Time for Think Big round two?
02 May, 2016
Many New Zealanders remember the Think Big infrastructure programmes kicked off by our government in the early-1980s. The aim was to create jobs and help pull our floundering economy out of the doldrums. While the merits of these programmes are still hotly debated by some, Think Big did create a hive of activity and employment opportunities.
Fast forward 35 years and economic commentators and the International Monetary Fund are increasingly urging western governments to turn on the infrastructure spending tap to revitalise economic growth. With ever-increasing question marks around the ability of quantitative easing and zero interest rates to jump start economic growth, infrastructure may again be part of the solution.
Recent research by the Federal Reserve shows that US highway spending doesn't just increase GDP dollar-for-dollar, but there is also a multiplier effect, with GDP typically increasing by $1.5-$3 for every dollar spent on roading. The multiplier effect results from the new infrastructure lifting the productive capacity of the rest of the economy. Importantly, the research showed that the multiplier effect is even stronger during periods of low economic growth.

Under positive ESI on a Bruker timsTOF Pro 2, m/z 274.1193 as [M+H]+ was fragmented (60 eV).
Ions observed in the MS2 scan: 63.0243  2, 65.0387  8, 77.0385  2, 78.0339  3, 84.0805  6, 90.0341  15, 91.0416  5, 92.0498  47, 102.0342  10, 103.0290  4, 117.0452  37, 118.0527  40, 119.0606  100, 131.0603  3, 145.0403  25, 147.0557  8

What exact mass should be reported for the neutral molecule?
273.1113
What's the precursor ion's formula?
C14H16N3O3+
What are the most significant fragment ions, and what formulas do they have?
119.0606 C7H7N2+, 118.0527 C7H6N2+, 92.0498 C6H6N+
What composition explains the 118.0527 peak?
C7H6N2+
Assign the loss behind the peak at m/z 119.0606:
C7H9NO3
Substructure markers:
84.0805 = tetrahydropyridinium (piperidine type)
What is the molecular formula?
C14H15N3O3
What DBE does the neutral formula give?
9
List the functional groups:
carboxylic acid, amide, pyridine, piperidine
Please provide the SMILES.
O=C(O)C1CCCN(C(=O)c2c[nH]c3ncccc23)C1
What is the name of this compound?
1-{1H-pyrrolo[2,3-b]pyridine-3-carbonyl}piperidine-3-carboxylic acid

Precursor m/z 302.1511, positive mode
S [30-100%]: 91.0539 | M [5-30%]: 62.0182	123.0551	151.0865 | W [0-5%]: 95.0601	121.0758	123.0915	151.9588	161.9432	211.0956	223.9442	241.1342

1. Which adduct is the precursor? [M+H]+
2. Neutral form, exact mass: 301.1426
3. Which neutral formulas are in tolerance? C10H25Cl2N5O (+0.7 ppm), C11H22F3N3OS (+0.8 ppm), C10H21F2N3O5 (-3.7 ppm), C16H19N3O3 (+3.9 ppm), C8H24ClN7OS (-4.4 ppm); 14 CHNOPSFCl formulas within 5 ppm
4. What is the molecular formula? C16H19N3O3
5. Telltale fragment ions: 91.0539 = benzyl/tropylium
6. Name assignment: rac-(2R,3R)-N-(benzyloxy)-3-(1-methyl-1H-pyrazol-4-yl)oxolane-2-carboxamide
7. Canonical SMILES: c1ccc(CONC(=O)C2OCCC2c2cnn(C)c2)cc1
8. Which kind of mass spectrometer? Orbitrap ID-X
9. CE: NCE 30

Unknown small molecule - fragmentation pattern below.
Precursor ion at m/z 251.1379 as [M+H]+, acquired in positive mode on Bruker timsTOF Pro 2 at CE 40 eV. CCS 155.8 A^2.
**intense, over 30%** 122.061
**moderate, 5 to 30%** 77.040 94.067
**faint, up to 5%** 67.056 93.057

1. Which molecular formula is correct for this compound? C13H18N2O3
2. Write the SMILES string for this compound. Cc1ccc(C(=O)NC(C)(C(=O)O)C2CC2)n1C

Across the ditch, Australian politicians are already enthusiastic about the potential for infrastructure spending to help spur growth and offset economic weakness emanating from the mining sector. While the Australian government is directly funding a significant number of infrastructure projects in areas like roading and rail, they are also looking to the private sector to fund and deliver this development.
An uplift in global infrastructure investment would provide a nice tailwind for a number of companies in our Property & Infrastructure Fund, but even with the status-quo, there are still good growth opportunities in infrastructure. Examples in our portfolio include toll road operator Transurban, which has a solid pipeline of roading projects in Melbourne and Sydney, or water distribution company Aqua America, with a long runway of water mains replacement work needed to repair ageing US water infrastructure. In a low growth world, there is a surprising amount of growth in infrastructure.